Page last updated at 11:46 GMT, Tuesday, 26 January 2010

The new consumerism frugal and cautious?

By Hugh Pym
BBC chief economics correspondent

Broken piggy bank
Will shoppers still be prepared to raid their piggy banks?

The recession may technically be over, but there are few signs that consumer spending and confidence will bounce back in a hurry.

The burden of debt still hangs heavily over households. The question now, is there a new sense of frugality and even a return to a "make do and mend" culture?

Anecdotal reports suggest that something fundamental may have changed in consumer behaviour.

The recession of the 1990s was followed by a period of retrenchment as households increased savings.

That is already happening this time. But there is a growing sense that people, scarred by the credit crunch and a much deeper recession than in the 1990s, are making big changes to their lifestyles.

Retailers are adjusting to the new reality and preparing for a very different environment to the borrow and spend culture which prevailed in the boom years leading up to 2007. They know they will have to fight a lot harder to pull cash through the tills.

Stores wary

Asda has spotted an intriguing shift in spending patterns as customers "trade down" and look to stretch their budgets.

Sales of DIY and car maintenance products have risen sharply, as have home sewing kits. Tupperware sales are up too as people take home cooked food into work.

Qasim Latif, owner of "Linens and Things"
The High Street trend is changing
Qasim Latif,Shopkeeper

The losers are ready meals, with customers more willing to cook themselves. Premium priced organic vegetables are a lot less popular.

Asda's chief executive Andy Bond believes consumption will be subdued for some time and that changes to shopper behaviour are here to stay for the foreseeable future.

Even with the economy growing again this year, he expects life will be even tougher for consumers.

"We're still feeling quite concerned for customers - certainly average incomes are not going to go up much this year - mortgage rates are going to go up a little bit - taxes in different areas will go up," he says.

"Customers on average will have slightly less to spend this year than last year."

Changing trends

Small shopkeepers are adapting to a post recession landscape as best they can. Some have fallen by the wayside, unable to cope with the savage spending squeeze. Others have radically changed the way they do business.

Qasim Latif owns "Linens and Things" in the Kings Heath area of Birmingham. Customer numbers fell dramatically last year and he struggled to keep his business afloat. His survival plan was based on the internet and this new sales channel has performed well.

Alan Robinson and Debbie Watson
Alan Robinson and Debbie Watson say they have reined in their spending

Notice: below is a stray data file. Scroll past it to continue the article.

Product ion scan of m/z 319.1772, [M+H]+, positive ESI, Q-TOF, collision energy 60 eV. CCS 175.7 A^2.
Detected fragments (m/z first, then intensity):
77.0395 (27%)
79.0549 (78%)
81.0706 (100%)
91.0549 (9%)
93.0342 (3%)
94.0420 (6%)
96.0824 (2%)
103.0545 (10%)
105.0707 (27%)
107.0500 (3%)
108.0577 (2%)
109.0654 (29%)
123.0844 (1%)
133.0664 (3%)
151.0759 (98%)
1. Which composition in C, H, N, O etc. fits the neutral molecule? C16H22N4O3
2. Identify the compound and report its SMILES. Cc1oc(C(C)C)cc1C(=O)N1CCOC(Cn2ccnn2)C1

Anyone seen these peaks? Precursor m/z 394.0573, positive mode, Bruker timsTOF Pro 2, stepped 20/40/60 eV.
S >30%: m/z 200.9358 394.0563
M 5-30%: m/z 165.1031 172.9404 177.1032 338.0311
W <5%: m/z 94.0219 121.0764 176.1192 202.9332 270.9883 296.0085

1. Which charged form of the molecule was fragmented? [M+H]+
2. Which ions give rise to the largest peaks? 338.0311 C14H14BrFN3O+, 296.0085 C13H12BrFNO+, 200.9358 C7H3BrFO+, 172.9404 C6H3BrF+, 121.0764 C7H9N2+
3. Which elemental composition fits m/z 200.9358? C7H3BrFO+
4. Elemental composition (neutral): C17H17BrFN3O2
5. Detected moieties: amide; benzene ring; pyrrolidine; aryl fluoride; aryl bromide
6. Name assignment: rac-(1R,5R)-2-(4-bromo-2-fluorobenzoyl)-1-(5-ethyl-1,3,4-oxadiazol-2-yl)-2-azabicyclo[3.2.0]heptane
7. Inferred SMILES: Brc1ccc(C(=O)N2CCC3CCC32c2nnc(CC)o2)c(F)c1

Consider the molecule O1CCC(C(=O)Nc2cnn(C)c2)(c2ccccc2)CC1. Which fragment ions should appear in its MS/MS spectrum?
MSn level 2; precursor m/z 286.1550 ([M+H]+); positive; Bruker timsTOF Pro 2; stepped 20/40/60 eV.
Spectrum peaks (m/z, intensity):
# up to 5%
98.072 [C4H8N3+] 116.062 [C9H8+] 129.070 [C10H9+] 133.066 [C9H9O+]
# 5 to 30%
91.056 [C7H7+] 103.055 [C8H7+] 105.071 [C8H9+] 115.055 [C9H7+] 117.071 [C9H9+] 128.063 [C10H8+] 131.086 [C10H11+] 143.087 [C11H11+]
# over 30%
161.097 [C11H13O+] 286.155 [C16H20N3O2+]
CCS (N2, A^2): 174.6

Mr Latif regrets the change because he fears that he may eventually have to close the shop down and become an online-only business. But he knows that this could be the only profitable way to sell his linen products and towels to bargain hungry consumers.

"The High Street trend is changing," he says. "Everyone is changing to the internet - 50-60% of my revenue is coming from the internet maybe for good. Maybe I will move onto the internet, close the shop down and change it into a big stockroom".

New approach

So what do consumers think? Alan Robinson and Debbie Watson, from Coventry, count themselves lucky as they are both in work. She is a teacher. He worked in aerospace engineering and lost his job during the recession. But after six months he got a new job, though less well paid, in sports administration.

Alan and Debbie are certainly not planning any spending splurge to mark the official return of economic growth. They have a mortgage to pay and the recession has left them wary of taking economic stability for granted.

"Certainly in the last 12 months we've become very wary of spending; obviously we had to with me being made redundant," says Alan.

Debbie is under no illusion that things will return to the 2007 boom era.

"I don't think we'll ever spend like we did necessarily before. We'll always be a bit more cautious now," she says.

Caution and prudent debt reduction may be a good thing for the health of the economy long term.

But if growth is to pick up this year and next, manufacturers and retailers need consumers to raise spending.

If there is a new frugality and a return to austerity, the economy may struggle to get back on a smooth growth path.

Print Sponsor

The BBC is not responsible for the content of external internet sites

Has China's housing bubble burst?
How the world's oldest clove tree defied an empire
Why Royal Ballet principal Sergei Polunin quit


Sign in

BBC navigation

Copyright © 2020 BBC. The BBC is not responsible for the content of external sites. Read more.

This page is best viewed in an up-to-date web browser with style sheets (CSS) enabled. While you will be able to view the content of this page in your current browser, you will not be able to get the full visual experience. Please consider upgrading your browser software or enabling style sheets (CSS) if you are able to do so.

Americas Africa Europe Middle East South Asia Asia Pacific